What can you do if too little water comes from the tank to flush the toilet bowl clean?
Step 1: Check the water level in the tank. It’s probably too low. If the water level doesn’t reach within 1 ½ inches of the top of the overflow tube, bend the float arm up slightly to let more water enter the tank.
Step 2: If the water level is correct but there’s still not enough water coming from the tank to clean the bowl properly, the problem may be the tank ball on the flush valve seat the bottom of the tank. The ball is probably dropping too soon because the guide is set too low. Raise the guide, but make sure it stays in line with the lift wire. If the guide and the wire are out of alignment, the tank ball will not drop straight into the valve seat opening, and the toilet will run continuously.
Step 3: Look for other cause of inadequate flushing. The small ports around the underside of the toilet bowl’s rim can get clogged with residue from chemicals in the water and prevent a sufficient amount of tank water from running out into the bowl. A small mirror can help you examine the holes, and a piece of wire coat hanger or an offset Phillips screwdriver—if one is available—can ream out any clogged debris.
Here’s another common problem among toilets. Toilet tanks can sweat and drip onto your floors just as the pipes can. There are jackets designed specifically to fit over the tank and absorb the moisture. There are also drip pans that fit under the tank to catch the dripping condensation so that it doesn’t damage your bathroom floor. A device called a temperator valve is another way to combat tank sweating. The valve provides a regulated mixture of hot and cold water, which lessens the difference between the temperature inside the tank and the temperature of the surrounding air. It is this difference in temperature that causes condensation, or sweating. Consider installing a temperator valve if the water in the tank is usually below 50 degrees Fahrenheit.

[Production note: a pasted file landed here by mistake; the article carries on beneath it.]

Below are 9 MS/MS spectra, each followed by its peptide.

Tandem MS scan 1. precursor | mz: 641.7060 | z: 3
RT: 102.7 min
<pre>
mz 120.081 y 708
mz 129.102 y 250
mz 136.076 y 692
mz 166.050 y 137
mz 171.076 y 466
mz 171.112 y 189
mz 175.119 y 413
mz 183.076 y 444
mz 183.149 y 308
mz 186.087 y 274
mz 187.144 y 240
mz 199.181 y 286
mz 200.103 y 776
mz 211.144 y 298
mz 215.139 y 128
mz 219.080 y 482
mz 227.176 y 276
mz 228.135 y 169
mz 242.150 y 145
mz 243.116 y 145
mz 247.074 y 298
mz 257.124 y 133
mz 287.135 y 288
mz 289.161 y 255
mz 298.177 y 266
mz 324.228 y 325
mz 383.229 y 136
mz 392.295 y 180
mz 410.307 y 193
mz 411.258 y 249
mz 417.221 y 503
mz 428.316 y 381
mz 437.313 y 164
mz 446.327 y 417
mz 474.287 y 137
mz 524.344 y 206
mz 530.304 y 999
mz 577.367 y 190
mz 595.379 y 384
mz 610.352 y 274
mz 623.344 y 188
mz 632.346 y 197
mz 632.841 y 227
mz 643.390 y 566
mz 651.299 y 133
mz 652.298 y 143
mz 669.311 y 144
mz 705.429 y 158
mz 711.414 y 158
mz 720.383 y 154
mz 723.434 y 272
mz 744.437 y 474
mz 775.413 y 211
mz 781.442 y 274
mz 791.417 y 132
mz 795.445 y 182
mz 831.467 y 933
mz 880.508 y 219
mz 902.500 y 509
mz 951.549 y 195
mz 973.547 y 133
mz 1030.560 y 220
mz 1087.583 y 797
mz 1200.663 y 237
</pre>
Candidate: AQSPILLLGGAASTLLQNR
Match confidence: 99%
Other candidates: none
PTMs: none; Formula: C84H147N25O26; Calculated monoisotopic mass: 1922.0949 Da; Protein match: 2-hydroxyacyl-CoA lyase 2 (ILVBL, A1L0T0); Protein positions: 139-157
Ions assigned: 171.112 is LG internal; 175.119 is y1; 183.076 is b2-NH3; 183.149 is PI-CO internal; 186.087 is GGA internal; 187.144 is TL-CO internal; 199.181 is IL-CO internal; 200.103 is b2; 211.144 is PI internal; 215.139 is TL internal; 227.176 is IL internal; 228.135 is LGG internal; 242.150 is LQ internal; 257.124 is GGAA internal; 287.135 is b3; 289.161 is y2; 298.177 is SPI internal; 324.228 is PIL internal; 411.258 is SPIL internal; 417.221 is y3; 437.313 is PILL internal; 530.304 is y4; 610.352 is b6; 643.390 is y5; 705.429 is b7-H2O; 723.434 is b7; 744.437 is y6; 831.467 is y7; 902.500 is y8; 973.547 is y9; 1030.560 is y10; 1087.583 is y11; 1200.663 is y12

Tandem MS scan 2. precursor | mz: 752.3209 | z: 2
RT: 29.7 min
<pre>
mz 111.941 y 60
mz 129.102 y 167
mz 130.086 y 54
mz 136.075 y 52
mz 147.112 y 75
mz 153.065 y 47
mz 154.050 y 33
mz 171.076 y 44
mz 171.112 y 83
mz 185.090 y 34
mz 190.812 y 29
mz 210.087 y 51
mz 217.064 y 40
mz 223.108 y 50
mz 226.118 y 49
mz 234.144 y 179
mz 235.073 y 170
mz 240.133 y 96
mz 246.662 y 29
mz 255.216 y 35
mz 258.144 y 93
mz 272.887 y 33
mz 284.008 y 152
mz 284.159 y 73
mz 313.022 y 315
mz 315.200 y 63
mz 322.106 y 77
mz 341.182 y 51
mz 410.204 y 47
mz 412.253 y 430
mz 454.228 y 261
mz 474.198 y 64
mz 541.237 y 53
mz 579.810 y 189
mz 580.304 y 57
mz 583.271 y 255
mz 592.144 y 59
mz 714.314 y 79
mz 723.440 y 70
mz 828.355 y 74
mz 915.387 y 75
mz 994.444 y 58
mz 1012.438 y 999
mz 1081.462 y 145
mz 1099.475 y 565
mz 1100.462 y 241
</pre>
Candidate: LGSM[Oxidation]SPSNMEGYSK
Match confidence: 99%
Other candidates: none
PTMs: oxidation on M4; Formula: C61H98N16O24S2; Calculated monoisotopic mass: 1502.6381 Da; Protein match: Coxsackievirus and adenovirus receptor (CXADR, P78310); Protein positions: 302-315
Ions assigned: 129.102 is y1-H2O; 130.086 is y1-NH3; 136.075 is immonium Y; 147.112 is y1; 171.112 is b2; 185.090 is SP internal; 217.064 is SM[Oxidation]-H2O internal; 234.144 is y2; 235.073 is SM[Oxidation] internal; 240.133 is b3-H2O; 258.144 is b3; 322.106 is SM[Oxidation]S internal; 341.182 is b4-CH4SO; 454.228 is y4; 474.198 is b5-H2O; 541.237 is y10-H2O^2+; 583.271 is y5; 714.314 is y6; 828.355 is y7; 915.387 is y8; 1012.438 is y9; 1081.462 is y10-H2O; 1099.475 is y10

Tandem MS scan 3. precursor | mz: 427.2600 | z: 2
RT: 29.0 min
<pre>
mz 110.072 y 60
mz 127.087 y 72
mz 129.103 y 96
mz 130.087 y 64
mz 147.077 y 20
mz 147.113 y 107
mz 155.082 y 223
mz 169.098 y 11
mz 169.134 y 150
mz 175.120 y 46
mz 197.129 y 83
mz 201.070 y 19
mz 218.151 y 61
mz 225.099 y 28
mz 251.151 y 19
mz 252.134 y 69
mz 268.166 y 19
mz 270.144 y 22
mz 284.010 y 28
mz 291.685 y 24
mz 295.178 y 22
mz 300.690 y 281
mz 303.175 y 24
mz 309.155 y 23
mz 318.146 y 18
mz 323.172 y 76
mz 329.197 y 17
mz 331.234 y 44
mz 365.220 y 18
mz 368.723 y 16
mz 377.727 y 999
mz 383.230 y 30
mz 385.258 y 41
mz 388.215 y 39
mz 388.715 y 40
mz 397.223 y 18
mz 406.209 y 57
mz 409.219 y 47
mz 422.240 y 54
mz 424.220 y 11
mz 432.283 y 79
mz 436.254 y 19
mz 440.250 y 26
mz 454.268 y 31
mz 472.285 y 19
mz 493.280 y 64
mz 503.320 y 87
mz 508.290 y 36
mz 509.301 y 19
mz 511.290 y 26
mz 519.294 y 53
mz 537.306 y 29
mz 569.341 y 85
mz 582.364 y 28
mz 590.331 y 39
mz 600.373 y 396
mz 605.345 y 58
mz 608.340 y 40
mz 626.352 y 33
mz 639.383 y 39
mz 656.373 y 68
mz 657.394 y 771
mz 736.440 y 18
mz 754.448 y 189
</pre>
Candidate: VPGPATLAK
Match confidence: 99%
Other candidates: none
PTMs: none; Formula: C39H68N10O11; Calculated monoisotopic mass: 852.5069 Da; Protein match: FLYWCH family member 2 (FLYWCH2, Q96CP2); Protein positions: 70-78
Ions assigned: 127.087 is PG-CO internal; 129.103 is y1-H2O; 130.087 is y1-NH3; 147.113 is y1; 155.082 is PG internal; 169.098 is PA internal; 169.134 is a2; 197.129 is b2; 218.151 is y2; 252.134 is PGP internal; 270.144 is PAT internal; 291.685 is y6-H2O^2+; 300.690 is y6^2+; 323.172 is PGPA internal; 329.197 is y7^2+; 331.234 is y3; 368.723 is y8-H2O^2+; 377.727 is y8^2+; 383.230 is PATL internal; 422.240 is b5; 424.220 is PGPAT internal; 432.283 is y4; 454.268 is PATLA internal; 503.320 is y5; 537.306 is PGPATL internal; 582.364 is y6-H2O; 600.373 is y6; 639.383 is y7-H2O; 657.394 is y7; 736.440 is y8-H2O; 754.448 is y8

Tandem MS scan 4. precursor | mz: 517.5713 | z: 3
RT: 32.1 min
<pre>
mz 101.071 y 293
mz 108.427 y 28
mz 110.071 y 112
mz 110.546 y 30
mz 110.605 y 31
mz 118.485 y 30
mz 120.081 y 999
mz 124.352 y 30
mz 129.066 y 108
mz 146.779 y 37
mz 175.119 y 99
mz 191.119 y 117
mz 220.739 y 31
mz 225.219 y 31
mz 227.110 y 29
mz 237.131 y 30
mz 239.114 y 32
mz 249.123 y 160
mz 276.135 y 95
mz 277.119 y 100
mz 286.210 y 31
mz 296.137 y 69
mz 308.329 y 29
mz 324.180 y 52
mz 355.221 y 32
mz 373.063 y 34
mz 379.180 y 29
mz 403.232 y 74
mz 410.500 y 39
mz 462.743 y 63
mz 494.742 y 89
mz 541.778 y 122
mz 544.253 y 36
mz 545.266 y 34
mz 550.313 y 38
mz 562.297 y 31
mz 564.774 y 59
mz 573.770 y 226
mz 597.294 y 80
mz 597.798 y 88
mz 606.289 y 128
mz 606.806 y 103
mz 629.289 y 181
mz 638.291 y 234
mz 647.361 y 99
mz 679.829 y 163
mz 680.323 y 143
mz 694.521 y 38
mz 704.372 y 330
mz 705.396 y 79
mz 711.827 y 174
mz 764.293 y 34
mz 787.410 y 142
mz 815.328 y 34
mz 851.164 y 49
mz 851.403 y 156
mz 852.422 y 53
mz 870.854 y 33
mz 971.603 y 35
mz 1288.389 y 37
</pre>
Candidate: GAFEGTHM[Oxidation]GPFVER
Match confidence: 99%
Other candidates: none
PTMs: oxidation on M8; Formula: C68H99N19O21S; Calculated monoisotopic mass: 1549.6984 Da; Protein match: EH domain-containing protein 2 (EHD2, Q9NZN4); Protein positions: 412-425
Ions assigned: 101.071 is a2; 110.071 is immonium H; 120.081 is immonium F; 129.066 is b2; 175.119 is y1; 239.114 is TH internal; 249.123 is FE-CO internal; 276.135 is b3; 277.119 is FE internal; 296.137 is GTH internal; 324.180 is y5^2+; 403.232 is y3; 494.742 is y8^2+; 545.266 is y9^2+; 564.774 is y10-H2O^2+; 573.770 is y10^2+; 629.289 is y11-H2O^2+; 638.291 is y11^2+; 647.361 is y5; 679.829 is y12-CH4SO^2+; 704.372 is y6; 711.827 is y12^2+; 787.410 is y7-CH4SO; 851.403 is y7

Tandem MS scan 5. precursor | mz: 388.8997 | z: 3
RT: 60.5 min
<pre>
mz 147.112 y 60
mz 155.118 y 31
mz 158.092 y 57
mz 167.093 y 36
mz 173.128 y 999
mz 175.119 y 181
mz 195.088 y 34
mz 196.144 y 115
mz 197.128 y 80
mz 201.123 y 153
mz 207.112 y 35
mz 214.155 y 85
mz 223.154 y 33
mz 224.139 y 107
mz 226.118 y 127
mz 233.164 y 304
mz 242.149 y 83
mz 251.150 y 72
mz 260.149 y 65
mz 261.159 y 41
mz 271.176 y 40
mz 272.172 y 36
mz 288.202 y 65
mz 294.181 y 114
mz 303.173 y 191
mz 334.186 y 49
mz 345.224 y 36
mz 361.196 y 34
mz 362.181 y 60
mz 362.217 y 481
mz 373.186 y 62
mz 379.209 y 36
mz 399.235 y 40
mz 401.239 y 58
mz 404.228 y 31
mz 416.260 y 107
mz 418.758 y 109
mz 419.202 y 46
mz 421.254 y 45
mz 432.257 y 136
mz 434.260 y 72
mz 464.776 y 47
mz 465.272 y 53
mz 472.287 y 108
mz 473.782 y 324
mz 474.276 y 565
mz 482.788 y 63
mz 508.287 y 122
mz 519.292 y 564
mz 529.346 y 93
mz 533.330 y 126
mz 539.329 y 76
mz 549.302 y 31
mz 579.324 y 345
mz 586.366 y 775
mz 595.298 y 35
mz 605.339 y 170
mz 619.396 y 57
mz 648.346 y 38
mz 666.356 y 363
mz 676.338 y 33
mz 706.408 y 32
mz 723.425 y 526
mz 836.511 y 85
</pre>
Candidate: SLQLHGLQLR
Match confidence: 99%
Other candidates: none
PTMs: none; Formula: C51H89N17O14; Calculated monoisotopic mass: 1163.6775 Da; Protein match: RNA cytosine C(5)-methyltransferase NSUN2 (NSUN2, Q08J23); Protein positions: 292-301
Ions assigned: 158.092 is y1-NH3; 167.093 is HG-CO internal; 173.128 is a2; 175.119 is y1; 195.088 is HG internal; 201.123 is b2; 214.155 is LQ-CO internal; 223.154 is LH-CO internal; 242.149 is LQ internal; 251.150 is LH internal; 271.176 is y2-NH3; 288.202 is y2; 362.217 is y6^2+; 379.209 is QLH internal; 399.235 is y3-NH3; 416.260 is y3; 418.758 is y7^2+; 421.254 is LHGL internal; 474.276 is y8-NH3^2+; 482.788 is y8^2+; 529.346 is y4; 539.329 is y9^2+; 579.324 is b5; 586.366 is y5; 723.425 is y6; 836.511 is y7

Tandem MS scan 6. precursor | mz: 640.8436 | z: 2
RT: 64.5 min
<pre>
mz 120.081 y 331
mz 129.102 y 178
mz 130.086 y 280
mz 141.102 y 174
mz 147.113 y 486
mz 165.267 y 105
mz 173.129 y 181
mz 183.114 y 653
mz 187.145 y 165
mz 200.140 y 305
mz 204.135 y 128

A temperator valve requires you to hook up a hot-water line to the valve, which may be quite inconvenient if there is no such line relatively close to the toilet. Moreover, the temperator valve does not prevent the water inside the tank from cooling between flushings: thus, condensation can still occur even on a temperator-equipped toilet. A leak may be due to loose connections or defective washers on the spud pipe or where the water inlet pipe and ballcock assembly are attached to the tank. Replace any worn gaskets or washers and tighten all of the nuts, then test with bluing in the water.
It is also possible that water is seeping out from under the toilet bowl. The wax ring seal that joins the bowl to the drain outlet may be defective. If this is the case, the bowl must be removed, and a new gasket installed. If the leak is due to a crack in the tank or bowl, the whole toilet must be replaced.